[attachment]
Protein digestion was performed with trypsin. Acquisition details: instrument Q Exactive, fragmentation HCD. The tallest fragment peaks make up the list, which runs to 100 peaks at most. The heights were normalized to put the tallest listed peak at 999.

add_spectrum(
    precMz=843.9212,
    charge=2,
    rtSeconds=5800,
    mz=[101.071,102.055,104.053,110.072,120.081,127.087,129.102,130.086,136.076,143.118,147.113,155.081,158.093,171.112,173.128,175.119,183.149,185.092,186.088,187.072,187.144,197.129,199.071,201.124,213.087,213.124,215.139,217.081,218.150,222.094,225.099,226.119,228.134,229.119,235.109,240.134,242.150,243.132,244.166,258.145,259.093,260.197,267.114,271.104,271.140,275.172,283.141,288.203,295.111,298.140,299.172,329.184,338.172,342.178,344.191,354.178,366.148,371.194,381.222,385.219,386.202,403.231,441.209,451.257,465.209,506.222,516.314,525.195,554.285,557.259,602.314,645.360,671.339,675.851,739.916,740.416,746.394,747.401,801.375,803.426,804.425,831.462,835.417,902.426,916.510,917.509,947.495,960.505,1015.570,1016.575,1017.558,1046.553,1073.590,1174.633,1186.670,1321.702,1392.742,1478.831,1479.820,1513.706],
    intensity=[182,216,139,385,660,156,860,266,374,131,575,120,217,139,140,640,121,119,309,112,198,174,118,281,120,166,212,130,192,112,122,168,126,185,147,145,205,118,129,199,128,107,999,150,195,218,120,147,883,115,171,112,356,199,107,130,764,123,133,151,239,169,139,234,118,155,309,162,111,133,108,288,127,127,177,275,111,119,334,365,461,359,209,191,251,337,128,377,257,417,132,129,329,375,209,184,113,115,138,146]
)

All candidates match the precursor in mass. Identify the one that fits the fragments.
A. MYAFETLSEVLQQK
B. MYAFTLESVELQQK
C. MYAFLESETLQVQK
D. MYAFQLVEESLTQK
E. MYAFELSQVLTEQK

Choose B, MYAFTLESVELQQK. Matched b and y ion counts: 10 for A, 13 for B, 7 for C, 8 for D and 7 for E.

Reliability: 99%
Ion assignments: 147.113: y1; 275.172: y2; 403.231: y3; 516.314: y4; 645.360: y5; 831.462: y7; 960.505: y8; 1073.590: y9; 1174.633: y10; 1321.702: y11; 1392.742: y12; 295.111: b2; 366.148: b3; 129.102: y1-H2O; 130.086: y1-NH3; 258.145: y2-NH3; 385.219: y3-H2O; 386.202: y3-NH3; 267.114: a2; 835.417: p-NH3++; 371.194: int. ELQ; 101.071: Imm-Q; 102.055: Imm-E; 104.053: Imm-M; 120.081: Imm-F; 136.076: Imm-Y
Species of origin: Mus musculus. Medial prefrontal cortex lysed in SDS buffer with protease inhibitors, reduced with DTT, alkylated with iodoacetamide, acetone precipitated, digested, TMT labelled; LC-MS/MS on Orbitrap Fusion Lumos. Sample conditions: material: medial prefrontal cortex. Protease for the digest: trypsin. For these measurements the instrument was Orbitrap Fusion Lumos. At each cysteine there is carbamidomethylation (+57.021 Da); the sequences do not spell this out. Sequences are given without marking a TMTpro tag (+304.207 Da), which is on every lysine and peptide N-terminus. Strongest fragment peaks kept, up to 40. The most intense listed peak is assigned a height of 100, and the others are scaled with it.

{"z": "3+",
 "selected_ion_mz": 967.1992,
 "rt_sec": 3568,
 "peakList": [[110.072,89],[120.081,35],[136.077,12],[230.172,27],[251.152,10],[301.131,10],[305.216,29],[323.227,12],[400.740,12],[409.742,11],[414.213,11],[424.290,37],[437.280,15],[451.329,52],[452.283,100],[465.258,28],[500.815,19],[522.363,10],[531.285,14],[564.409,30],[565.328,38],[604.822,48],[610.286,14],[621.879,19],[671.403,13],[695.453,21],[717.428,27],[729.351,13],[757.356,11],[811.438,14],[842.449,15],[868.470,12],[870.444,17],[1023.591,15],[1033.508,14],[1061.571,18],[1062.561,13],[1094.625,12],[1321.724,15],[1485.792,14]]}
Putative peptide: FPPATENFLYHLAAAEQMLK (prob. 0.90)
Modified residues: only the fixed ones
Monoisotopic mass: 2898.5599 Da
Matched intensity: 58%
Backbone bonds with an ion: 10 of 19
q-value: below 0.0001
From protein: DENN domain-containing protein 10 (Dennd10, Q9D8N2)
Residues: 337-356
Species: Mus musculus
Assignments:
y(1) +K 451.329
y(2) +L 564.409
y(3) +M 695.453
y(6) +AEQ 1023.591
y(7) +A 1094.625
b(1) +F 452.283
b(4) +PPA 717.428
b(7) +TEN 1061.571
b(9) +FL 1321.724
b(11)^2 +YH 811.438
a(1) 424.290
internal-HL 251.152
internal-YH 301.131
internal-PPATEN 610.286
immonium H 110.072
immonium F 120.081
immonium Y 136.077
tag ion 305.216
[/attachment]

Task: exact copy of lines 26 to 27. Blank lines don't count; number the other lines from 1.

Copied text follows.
Matched intensity: 58%
Backbone bonds with an ion: 10 of 19